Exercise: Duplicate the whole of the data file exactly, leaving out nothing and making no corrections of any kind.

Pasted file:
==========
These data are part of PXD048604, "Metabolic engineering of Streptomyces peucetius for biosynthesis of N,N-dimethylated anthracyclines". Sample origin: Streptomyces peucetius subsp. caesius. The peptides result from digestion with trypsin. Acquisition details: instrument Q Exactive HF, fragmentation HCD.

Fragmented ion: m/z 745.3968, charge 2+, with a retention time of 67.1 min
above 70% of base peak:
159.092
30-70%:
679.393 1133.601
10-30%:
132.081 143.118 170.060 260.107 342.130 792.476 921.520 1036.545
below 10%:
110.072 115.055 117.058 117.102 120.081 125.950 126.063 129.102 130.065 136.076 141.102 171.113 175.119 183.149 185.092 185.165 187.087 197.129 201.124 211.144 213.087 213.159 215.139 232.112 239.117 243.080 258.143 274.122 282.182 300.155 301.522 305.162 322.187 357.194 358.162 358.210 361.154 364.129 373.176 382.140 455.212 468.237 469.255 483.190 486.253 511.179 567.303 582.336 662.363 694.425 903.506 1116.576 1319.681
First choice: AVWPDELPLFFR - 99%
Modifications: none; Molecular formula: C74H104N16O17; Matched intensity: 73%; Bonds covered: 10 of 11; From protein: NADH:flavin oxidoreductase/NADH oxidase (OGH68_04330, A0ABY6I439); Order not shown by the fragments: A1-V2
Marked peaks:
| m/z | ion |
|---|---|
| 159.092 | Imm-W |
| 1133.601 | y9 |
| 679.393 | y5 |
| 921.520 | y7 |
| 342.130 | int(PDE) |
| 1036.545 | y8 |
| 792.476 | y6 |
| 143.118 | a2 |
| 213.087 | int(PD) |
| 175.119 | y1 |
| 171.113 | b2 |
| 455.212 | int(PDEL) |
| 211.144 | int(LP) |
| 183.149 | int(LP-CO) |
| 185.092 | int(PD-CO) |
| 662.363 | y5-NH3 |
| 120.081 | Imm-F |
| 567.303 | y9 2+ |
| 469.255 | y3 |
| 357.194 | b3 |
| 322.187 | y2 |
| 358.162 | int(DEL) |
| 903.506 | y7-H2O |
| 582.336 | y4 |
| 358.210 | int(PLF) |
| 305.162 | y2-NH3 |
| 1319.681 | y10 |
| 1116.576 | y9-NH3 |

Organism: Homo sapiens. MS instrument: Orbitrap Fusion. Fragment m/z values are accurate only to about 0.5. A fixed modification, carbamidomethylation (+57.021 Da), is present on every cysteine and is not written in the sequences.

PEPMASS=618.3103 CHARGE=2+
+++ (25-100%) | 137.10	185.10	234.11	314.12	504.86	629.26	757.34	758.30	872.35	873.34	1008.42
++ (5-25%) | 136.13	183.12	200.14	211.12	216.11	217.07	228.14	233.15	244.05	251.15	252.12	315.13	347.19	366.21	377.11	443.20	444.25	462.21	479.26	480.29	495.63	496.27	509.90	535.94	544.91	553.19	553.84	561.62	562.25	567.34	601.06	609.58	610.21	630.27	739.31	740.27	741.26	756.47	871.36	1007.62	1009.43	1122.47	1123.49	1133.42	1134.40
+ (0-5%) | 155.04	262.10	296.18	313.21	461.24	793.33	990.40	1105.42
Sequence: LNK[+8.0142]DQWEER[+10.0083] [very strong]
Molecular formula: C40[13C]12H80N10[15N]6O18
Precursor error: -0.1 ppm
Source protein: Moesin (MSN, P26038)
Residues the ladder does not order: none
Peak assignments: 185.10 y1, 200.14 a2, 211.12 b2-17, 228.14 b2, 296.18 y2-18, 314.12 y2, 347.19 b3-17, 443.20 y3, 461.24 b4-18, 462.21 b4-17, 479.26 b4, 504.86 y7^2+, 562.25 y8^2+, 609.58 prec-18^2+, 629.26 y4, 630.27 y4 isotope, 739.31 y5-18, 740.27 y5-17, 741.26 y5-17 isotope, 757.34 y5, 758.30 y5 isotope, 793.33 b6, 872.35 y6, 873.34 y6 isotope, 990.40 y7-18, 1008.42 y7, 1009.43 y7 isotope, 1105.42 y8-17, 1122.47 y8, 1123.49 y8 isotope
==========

These data are part of PXD048604, "Metabolic engineering of Streptomyces peucetius for biosynthesis of N,N-dimethylated anthracyclines". Sample origin: Streptomyces peucetius subsp. caesius. The peptides result from digestion with trypsin. Acquisition details: instrument Q Exactive HF, fragmentation HCD.

Fragmented ion: m/z 745.3968, charge 2+, with a retention time of 67.1 min
above 70% of base peak:
159.092
30-70%:
679.393 1133.601
10-30%:
132.081 143.118 170.060 260.107 342.130 792.476 921.520 1036.545
below 10%:
110.072 115.055 117.058 117.102 120.081 125.950 126.063 129.102 130.065 136.076 141.102 171.113 175.119 183.149 185.092 185.165 187.087 197.129 201.124 211.144 213.087 213.159 215.139 232.112 239.117 243.080 258.143 274.122 282.182 300.155 301.522 305.162 322.187 357.194 358.162 358.210 361.154 364.129 373.176 382.140 455.212 468.237 469.255 483.190 486.253 511.179 567.303 582.336 662.363 694.425 903.506 1116.576 1319.681
First choice: AVWPDELPLFFR - 99%
Modifications: none; Molecular formula: C74H104N16O17; Matched intensity: 73%; Bonds covered: 10 of 11; From protein: NADH:flavin oxidoreductase/NADH oxidase (OGH68_04330, A0ABY6I439); Order not shown by the fragments: A1-V2
Marked peaks:
| m/z | ion |
|---|---|
| 159.092 | Imm-W |
| 1133.601 | y9 |
| 679.393 | y5 |
| 921.520 | y7 |
| 342.130 | int(PDE) |
| 1036.545 | y8 |
| 792.476 | y6 |
| 143.118 | a2 |
| 213.087 | int(PD) |
| 175.119 | y1 |
| 171.113 | b2 |
| 455.212 | int(PDEL) |
| 211.144 | int(LP) |
| 183.149 | int(LP-CO) |
| 185.092 | int(PD-CO) |
| 662.363 | y5-NH3 |
| 120.081 | Imm-F |
| 567.303 | y9 2+ |
| 469.255 | y3 |
| 357.194 | b3 |
| 322.187 | y2 |
| 358.162 | int(DEL) |
| 903.506 | y7-H2O |
| 582.336 | y4 |
| 358.210 | int(PLF) |
| 305.162 | y2-NH3 |
| 1319.681 | y10 |
| 1116.576 | y9-NH3 |

Organism: Homo sapiens. MS instrument: Orbitrap Fusion. Fragment m/z values are accurate only to about 0.5. A fixed modification, carbamidomethylation (+57.021 Da), is present on every cysteine and is not written in the sequences.

PEPMASS=618.3103 CHARGE=2+
+++ (25-100%) | 137.10	185.10	234.11	314.12	504.86	629.26	757.34	758.30	872.35	873.34	1008.42
++ (5-25%) | 136.13	183.12	200.14	211.12	216.11	217.07	228.14	233.15	244.05	251.15	252.12	315.13	347.19	366.21	377.11	443.20	444.25	462.21	479.26	480.29	495.63	496.27	509.90	535.94	544.91	553.19	553.84	561.62	562.25	567.34	601.06	609.58	610.21	630.27	739.31	740.27	741.26	756.47	871.36	1007.62	1009.43	1122.47	1123.49	1133.42	1134.40
+ (0-5%) | 155.04	262.10	296.18	313.21	461.24	793.33	990.40	1105.42
Sequence: LNK[+8.0142]DQWEER[+10.0083] [very strong]
Molecular formula: C40[13C]12H80N10[15N]6O18
Precursor error: -0.1 ppm
Source protein: Moesin (MSN, P26038)
Residues the ladder does not order: none
Peak assignments: 185.10 y1, 200.14 a2, 211.12 b2-17, 228.14 b2, 296.18 y2-18, 314.12 y2, 347.19 b3-17, 443.20 y3, 461.24 b4-18, 462.21 b4-17, 479.26 b4, 504.86 y7^2+, 562.25 y8^2+, 609.58 prec-18^2+, 629.26 y4, 630.27 y4 isotope, 739.31 y5-18, 740.27 y5-17, 741.26 y5-17 isotope, 757.34 y5, 758.30 y5 isotope, 793.33 b6, 872.35 y6, 873.34 y6 isotope, 990.40 y7-18, 1008.42 y7, 1009.43 y7 isotope, 1105.42 y8-17, 1122.47 y8, 1123.49 y8 isotope